When you go to a blog connected to a business, and the posts are self-centered, and self-promotional, chances are that you won’t return. The StumbleUpon stumbler who only adds or shares his or her own pages with others can be quickly viewed by others as a spammer. The forum members who only write about their own problems, their own pages, without taking an interest in other members of the community end up talking to themselves in the midst of a crowd.
In John Ruskin’s The Roots Of Honour, he describes what the functions of a merchant are with respect to other people. He points to a number of professions and their roles in society:
Five great intellectual professions, relating to daily necessities of life, have hitherto existed — three exist necessarily, in every civilised nation:
The Soldier’s profession is to defend it.
The Pastor’s to teach it.
The Physician’s to keep it in health.
The lawyer’s to enforce justice in it.
The Merchant’s to provide for it.
And the duty of all these men is, on due occasion, to die for it.
“On due occasion,” namely: –
The Soldier, rather than leave his post in battle.
The Physician, rather than leave his post in plague.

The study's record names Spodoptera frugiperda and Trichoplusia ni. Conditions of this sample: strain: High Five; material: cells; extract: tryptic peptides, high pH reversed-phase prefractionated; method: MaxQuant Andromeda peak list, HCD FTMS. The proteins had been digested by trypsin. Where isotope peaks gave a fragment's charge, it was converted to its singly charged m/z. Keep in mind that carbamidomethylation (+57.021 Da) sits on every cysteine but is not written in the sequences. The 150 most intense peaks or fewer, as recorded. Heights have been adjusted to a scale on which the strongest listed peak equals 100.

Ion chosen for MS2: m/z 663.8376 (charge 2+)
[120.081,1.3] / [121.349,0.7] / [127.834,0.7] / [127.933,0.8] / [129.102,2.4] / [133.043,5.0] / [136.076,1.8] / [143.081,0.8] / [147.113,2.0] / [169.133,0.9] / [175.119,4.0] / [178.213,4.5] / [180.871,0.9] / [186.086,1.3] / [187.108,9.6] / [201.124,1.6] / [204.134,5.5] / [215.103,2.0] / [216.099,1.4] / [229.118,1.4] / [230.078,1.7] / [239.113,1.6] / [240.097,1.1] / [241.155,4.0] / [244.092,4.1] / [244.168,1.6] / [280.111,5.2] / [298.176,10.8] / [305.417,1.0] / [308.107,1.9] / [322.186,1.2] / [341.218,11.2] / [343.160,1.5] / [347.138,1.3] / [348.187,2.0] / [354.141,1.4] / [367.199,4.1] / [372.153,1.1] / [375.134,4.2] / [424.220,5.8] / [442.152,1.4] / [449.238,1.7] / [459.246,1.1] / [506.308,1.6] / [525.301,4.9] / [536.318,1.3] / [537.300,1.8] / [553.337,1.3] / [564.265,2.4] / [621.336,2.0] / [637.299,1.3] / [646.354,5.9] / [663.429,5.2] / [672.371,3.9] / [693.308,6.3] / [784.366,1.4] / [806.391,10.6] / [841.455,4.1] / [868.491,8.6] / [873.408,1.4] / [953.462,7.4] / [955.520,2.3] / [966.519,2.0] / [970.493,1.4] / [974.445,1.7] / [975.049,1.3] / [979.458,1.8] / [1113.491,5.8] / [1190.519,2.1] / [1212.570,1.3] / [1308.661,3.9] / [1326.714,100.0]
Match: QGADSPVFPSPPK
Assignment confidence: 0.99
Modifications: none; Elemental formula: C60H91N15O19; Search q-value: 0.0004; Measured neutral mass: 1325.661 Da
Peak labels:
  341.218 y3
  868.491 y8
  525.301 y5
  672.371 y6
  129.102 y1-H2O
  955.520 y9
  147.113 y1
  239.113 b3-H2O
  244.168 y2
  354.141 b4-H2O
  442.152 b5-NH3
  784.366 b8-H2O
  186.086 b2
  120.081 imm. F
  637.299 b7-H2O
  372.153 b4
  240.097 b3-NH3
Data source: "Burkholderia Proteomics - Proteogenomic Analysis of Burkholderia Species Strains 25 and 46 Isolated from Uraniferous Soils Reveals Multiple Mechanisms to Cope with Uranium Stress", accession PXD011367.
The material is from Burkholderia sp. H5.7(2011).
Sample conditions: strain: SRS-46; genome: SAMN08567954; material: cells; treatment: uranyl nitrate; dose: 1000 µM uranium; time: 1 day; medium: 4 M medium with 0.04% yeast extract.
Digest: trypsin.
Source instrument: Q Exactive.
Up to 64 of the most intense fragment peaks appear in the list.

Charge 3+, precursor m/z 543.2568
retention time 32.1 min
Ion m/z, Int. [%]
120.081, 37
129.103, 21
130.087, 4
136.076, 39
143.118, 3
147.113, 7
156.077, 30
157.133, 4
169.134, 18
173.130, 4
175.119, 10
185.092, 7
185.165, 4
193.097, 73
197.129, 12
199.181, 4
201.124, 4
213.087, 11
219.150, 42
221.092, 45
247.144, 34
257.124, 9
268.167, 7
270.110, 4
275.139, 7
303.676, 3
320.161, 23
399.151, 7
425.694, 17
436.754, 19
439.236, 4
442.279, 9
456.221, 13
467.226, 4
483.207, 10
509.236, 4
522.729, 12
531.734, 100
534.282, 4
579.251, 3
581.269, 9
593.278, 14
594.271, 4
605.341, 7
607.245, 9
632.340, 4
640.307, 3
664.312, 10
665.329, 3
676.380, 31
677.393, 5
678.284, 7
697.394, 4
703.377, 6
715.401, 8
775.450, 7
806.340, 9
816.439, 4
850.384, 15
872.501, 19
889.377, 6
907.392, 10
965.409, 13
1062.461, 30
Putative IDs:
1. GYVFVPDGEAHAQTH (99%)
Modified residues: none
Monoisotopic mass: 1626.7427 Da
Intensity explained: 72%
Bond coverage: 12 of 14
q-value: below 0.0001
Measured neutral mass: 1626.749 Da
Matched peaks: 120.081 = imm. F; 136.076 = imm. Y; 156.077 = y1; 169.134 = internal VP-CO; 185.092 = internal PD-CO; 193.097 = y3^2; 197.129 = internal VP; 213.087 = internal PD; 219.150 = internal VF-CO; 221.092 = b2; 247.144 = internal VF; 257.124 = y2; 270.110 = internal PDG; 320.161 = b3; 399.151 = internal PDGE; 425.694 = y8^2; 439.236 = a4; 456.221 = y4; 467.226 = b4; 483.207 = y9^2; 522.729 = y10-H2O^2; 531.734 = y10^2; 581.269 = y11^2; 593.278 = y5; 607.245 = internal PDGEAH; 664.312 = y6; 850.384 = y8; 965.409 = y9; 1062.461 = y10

The Pastor, rather than teach Falsehood.
The lawyer, rather than countenance Injustice.
The Merchant-what is his “due occasion” of death?
It is the main question for the merchant, as for all of us. For, truly, the man who does not know when to die, does not know how to live.
I read this question for the first time in a college class on Victorian Prose, and it made me think of the many business calls that I had listened to while growing up, between my father and people interested in buying the machinery that his company produced. The first of those calls that I remember was one where he told the caller that his company didn’t manufacture what they were looking for, but a competitor’s business did. He gave them a contact number, so that they could meet their needs.
On rereading the passage, I’m reminded of an event that an organization in his industry held where my father was given a lifetime achievement award in front of a very large crowd. A few people spoke about him before he was given the award, and one of them started off by saying that my father was one of his toughest competitors, but in spite of that he played a strong role in helping the industry grow into a respectable and economically viable field that many people relied upon for their livelihoods.
When I visit StumbleUpon, one of the groups that stands out to me are the green marketers who represent their organizations by calling attention to news and positive developments in the world’s environment. News that doesn’t necessarily involve their own organizations, but fulfills their mission of trying to make the world a better place to live within.
Ruskin tells us that the role of the merchant is to “provide for the nation.” He goes on to tell us about the duty of a merchant in these words: